Here’s the upshot: the majority opinion here means that, if you don’t have a concealed carry permit, you can’t have a handgun “concealed” in your car, unless it’s out of your reach. How will you know if it’s out of your reach? Simple: you’ll consider the location of the gun and yourself, the size of your vehicle, and your ability to reach the gun, and then you’ll “find guidance in [SCOW] precedent and common sense.” (¶31). While you’re considering all these things you should maybe also consider how, say, a police officer might consider them. Or a prosecutor. Or a jury. Because if they reach a different conclusion, well, that’s gonna be a problem.
Grandberry had a handgun in his glove compartment when the police stopped him. He had legally purchased the gun, and had applied for a concealed-carry license, but hadn’t gotten it yet. He was convicted, after a bench trial on stipulated facts, of violating the concealed carry law, Wis. Stat. § 941.23(2). He contends that the safe transport law, Wis. Stat. § 167.31, shielded him from criminal liability. That law says you can’t transport a firearm in a vehicle unless, inter alia, it’s “unloaded or a handgun.”
Grandberry makes two related arguments. His first, though phrased in terms of sufficiency of the evidence, is essentially that the safe transport law creates an exception to the concealed carry law–that the only fair reading of the two statutes is that one who transports a handgun in a car, as the safe transport law says a person can, does not “carr[y] a concealed and dangerous weapon” as the concealed carry law says an unlicensed person cannot. His backup position is that if the statutes are not read this way, they conflict, creating a degree of confusion that renders them void for vagueness.
The five-justice majority does not agree. It notes, first, that to “carry” a weapon is, by statutory definition, “to go armed with” said weapon. Wis. Stat. § 175.60(1)(ag); (¶15). And it cites state cases going back to 1930 holding that one “goes armed with” a weapon so long as that weapon is “within reach.” See Mularkey v. State, 201 Wis. 429, 432, 230 N.W. 76 (1930) (so old Google doesn’t know about it, so no link).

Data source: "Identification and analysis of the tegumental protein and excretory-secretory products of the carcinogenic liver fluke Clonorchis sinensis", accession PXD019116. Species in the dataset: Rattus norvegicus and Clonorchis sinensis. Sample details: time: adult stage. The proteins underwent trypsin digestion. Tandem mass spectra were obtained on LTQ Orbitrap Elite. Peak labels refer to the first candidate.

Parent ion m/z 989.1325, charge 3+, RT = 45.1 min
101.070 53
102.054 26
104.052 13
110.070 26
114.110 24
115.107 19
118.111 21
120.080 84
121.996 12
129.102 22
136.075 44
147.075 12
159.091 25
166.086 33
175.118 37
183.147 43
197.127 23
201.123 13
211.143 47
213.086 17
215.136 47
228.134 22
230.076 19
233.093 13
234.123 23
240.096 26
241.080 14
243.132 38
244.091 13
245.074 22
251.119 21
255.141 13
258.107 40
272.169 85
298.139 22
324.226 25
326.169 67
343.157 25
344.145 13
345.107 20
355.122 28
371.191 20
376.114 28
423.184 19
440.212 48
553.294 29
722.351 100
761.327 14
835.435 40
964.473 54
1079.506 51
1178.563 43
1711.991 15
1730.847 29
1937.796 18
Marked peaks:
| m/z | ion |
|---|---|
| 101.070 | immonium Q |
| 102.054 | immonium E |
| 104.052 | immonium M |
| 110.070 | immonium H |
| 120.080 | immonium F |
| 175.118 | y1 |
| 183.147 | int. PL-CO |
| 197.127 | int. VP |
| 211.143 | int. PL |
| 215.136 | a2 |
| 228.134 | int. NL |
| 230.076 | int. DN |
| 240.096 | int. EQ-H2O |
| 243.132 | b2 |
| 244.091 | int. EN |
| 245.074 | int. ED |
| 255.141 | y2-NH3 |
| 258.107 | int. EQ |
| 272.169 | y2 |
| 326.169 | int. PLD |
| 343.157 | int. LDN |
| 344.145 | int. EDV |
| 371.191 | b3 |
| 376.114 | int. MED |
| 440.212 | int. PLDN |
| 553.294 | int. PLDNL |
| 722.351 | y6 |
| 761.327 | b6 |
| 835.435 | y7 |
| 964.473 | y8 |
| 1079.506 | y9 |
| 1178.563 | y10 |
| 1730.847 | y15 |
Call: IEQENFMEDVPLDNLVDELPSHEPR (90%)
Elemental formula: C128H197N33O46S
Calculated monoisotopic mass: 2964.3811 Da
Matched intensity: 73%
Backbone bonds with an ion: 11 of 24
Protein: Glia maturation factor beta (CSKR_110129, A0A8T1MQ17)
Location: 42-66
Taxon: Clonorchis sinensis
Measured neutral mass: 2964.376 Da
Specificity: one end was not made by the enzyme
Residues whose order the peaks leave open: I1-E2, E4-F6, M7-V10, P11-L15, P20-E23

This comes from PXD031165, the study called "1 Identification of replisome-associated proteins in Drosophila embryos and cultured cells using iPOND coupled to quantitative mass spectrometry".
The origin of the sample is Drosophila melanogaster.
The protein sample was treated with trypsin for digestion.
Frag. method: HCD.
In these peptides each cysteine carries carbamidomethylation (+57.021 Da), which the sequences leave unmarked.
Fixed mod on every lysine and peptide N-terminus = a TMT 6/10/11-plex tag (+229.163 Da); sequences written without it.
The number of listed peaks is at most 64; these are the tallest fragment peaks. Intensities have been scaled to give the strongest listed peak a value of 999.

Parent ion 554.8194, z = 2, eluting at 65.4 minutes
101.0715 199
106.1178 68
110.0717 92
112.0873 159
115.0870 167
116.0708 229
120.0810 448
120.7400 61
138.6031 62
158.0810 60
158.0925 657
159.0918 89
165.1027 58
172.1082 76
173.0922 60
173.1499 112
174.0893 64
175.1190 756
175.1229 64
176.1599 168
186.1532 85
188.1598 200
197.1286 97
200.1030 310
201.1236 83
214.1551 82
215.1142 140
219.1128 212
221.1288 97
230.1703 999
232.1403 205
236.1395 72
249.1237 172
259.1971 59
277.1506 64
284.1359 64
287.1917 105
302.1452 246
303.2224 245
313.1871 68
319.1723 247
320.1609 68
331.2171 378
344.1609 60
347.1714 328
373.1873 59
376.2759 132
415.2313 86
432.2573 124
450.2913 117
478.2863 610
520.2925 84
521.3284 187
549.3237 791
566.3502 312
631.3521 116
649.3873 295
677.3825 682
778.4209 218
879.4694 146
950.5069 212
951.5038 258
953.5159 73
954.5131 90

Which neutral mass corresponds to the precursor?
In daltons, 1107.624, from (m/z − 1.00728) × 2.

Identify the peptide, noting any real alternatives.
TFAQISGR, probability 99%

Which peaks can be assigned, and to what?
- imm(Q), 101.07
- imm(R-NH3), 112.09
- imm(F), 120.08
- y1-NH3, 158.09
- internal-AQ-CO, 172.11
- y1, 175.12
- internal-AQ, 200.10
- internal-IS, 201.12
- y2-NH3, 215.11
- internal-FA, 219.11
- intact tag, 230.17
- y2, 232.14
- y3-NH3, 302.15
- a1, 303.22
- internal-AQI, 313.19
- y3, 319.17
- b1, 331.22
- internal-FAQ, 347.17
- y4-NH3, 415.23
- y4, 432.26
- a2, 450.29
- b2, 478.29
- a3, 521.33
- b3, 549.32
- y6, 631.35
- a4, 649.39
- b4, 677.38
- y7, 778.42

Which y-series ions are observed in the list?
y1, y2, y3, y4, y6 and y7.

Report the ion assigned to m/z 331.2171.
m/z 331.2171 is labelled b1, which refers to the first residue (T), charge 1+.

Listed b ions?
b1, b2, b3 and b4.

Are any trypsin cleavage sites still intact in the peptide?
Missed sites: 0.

So, because a handgun in a glove box is within reach of the driver, the driver is “carrying” it, and thus breaking the law if he doesn’t have a permit. The court waves off any conflict between the concealed carry and safe transport laws by observing that it’s at least theoretically possible for a non-CCW permit holder to comply with both. (¶30). Maybe. If your car has a trunk or is large enough that you can put your gun somewhere you can’t reach it. And where the cop, DA, and jury agree you can’t reach it.
But, says Grandberry, in the context of the Fourth Amendment, SCOTUS has declared that the entire passenger compartment is “within reach” such that it can be subject to a search for weapons. See, e.g., New York v. Belton, 453 U.S. 454, 460 (1981). So, for an SUV or station wagon or other trunkless vehicle, there’s no legal place to put one’s lawfully possessed handgun. Is the law then that a lawful handgun owner with a hatchback can’t drive the gun to the firing range, but the one with the sedan can?
The majority’s response is twofold. First, it argues that actually, the relevant Fourth Amendment concept is “grab area,” not “within reach.” (¶¶24-26). Different words. Just because you might be able to “grab” anything in the passenger compartment, doesn’t mean you can “reach” it. Right?
Second, the majority notes that the Belton holding–that everything in the passenger compartment can be reached (because actually, as Justice Kelley’s concurrence points out, that’s what it says) is a conclusion of law, whereas whether a firearm is “within reach” such that you’re “carrying” it will be a fact question for the jury. (¶25). If you can see the logical significance of this distinction, please leave it in the comments.
Satisfied that its own view of the law is clear and unassailable, the majority quickly dismisses Grandberry’s claim that the law is, in fact, vague. (¶¶32-36).
Justice Kelley’s concurrence lucidly sets out the logical weaknesses in the majority opinion. In his view the rule of Belton is the rule of the concealed carry law; you just can’t carry a handgun in the passenger compartment of a vehicle without a CCW permit. (¶53). He argues, with some force, that majority’s reach/grab distinction creates its own constitutional vagueness problem. He points out that the concealed carry law facially bans many practices that are part and parcel of lawful gun ownership–e.g., encasing your rifle–but since they’re not in this case, he agrees that Grandberry’s conviction can stand. (¶¶54-56).
Justice Rebecca Bradley is the sole dissenter. She, too, is troubled by the vagueness of the majority’s test, and by the various ways the concealed carry law apparently outlaws what are generally considered good practices with firearms. Since many, many hunters and target shooters are, e.g., carrying their rifles in cases, she observes that enforcement of the law can only be selective; one of the central concerns of the vagueness doctrine. (¶¶78-79). Her solution to the particular contradiction here is to rein in the definition of “carry” by restricting it to mean “carry” in the sense of have on one’s person. She points out that the broader “within reach” notion isn’t in the statutes; it was imported to Wisconsin by Mularkey, which relied on a Texas decision–but the Texas statute had broader language. (¶¶84-86).